A case for co-existence
Ithas become abundantly clear that Android is no longer just a mobilecommunications and tablet operating system. At Mentor Graphics, we haveused Android in many stand-alone environments to provide a consistentuser interface and application development environment for things likemedia servers, medical devices, and infotainment systems.
Andyes, there are projects that have allowed Android and embedded Linux torun together. Recent embedded architecture developments allow Androidand Linux to peacefully co-exist. One example of this co-existence isthe Android operating system hosted on top of embedded Linux in a LinuxContainer (LXC). The resources, access control, and security of theAndroid client are managed by the host embedded Linux system.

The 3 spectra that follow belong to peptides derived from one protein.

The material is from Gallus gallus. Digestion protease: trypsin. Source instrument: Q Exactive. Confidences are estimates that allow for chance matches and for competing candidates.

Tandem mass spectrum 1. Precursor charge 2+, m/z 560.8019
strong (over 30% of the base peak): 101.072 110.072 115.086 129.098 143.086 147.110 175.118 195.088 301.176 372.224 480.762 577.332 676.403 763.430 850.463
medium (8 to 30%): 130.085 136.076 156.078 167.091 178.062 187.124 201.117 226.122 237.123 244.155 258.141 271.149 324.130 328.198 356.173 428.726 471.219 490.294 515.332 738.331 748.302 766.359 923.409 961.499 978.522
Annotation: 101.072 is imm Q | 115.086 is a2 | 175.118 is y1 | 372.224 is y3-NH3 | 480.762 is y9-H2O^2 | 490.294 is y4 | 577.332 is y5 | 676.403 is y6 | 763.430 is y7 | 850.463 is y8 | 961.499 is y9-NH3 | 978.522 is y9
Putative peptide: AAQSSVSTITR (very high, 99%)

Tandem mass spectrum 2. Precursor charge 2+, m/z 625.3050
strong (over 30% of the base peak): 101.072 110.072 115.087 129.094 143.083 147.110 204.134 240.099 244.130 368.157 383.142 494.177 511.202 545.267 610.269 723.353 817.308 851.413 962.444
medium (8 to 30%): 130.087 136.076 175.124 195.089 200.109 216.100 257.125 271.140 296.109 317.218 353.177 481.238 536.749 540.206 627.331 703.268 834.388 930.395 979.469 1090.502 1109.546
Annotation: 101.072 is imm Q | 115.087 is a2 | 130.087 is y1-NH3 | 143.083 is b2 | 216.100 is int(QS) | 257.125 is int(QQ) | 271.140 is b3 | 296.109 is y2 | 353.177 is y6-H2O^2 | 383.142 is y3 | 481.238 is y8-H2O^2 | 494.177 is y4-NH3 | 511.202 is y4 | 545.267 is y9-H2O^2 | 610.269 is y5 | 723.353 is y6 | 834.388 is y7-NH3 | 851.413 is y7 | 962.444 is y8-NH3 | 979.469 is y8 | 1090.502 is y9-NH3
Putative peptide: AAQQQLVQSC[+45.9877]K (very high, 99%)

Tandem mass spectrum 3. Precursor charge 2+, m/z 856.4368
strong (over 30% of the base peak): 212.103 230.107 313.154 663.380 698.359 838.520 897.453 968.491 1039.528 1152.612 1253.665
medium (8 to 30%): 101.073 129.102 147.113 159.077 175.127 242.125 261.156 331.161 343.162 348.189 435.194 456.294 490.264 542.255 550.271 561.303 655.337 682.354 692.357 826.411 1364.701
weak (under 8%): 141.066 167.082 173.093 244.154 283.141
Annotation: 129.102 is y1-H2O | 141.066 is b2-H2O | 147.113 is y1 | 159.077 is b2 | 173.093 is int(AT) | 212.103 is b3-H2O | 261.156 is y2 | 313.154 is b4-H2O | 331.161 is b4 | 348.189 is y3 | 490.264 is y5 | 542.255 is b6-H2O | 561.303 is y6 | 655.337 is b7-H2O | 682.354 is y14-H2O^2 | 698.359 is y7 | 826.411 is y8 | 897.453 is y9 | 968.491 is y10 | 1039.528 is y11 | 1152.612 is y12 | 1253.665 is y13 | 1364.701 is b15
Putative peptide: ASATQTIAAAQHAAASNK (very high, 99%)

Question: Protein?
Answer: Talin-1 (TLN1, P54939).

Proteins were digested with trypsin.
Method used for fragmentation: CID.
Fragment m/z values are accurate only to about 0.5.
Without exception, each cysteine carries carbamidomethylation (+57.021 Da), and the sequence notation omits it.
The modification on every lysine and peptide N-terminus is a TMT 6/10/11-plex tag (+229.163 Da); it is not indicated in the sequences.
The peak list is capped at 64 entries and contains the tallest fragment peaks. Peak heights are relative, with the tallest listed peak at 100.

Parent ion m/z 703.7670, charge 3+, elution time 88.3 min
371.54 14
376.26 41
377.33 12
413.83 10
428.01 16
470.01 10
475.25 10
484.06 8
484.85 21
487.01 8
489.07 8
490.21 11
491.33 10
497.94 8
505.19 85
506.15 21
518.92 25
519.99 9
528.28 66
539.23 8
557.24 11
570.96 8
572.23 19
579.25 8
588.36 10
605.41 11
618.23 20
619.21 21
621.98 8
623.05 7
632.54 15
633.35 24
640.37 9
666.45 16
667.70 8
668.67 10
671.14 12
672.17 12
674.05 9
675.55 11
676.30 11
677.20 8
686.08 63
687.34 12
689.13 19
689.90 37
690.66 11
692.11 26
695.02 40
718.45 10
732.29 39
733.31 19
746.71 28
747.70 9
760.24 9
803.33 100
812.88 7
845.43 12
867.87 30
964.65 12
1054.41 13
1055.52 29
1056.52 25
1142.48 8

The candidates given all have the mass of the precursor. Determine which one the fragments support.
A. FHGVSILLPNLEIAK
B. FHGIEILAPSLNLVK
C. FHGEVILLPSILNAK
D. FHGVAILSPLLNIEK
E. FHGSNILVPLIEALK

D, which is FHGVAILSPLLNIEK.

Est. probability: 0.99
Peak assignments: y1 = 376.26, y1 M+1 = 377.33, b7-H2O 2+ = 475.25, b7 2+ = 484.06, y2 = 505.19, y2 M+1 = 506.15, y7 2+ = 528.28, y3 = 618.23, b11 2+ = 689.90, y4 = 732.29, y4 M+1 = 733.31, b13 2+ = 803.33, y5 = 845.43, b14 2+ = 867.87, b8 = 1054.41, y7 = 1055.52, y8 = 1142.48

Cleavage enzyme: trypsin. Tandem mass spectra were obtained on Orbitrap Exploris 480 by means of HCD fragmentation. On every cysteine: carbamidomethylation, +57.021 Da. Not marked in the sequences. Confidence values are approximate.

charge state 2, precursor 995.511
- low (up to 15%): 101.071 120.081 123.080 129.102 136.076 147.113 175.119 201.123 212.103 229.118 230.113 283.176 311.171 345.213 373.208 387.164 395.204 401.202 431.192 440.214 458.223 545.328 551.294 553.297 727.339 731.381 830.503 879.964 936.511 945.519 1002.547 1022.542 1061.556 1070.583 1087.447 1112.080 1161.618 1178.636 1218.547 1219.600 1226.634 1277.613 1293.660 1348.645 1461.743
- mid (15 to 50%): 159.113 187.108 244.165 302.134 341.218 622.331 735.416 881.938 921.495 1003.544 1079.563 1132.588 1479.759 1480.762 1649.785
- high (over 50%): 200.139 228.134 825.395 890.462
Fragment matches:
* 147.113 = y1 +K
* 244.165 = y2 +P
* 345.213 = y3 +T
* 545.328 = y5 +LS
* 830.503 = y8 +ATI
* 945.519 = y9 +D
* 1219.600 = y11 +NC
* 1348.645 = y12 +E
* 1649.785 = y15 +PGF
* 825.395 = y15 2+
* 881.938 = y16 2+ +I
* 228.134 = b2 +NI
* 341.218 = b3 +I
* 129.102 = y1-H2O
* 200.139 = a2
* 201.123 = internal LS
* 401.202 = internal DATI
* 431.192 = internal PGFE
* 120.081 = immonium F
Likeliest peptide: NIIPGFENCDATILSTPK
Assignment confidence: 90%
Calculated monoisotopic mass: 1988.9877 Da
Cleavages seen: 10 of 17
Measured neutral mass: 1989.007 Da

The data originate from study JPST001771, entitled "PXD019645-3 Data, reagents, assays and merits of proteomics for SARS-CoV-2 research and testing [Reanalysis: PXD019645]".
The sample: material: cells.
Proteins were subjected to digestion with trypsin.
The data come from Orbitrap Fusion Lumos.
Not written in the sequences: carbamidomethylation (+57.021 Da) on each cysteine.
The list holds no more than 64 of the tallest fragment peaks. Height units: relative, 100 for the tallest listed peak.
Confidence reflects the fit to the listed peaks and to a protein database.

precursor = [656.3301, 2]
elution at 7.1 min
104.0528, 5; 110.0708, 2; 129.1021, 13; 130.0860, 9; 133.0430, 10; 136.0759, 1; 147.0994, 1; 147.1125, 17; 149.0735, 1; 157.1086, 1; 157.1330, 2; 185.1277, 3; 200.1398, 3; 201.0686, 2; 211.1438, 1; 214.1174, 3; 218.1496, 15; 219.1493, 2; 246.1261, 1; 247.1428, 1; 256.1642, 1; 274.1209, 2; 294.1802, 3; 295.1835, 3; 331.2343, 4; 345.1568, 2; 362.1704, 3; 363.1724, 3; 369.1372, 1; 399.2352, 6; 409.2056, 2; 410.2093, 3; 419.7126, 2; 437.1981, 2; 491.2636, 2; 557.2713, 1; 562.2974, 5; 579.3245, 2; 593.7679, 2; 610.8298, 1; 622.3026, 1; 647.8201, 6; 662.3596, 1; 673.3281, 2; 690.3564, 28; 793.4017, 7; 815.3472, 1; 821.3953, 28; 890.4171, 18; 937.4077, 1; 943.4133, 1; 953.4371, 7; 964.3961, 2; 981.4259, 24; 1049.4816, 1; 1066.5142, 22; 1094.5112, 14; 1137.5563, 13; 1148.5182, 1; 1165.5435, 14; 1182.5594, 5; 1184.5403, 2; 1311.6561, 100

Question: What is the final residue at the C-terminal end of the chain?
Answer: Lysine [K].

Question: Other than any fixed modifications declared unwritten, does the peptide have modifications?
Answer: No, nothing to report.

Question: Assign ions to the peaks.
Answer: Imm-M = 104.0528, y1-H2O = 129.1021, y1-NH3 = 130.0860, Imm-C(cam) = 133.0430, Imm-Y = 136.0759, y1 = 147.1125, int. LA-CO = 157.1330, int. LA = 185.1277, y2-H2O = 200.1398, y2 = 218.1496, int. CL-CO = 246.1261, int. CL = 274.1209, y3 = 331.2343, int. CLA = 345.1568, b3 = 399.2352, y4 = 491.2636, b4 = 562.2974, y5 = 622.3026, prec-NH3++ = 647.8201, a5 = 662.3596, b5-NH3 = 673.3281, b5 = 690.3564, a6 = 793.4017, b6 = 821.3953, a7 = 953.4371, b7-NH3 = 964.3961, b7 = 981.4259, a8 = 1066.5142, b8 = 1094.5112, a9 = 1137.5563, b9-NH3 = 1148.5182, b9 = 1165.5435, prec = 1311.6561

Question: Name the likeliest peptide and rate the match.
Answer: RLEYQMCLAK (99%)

Ifyou are concerned about Android security, this approach represents agood way to offer Android application access while keeping other systemfunctions protected on a standard embedded Linux platform. Multicore SoCplatforms make this approach even more attractive as multicoreoperating systems and hypervisors can allocate sufficient resources forboth Android and embedded Linux to perform well simultaneously.
WhileAndroid offers developers much functionality very quickly and offers aconsistent software development environment, it is not the best choicefor every device. Android will continue to thrive in the mobile devicemarkets, and this popularity will move into other markets where thereare needs for a consistent user interface, rich media capabilities, andaccess to an application ecosystem. For all the other markets, a fullycustomizable, nimble, efficient operating system like embedded Linuxwill continue to thrive.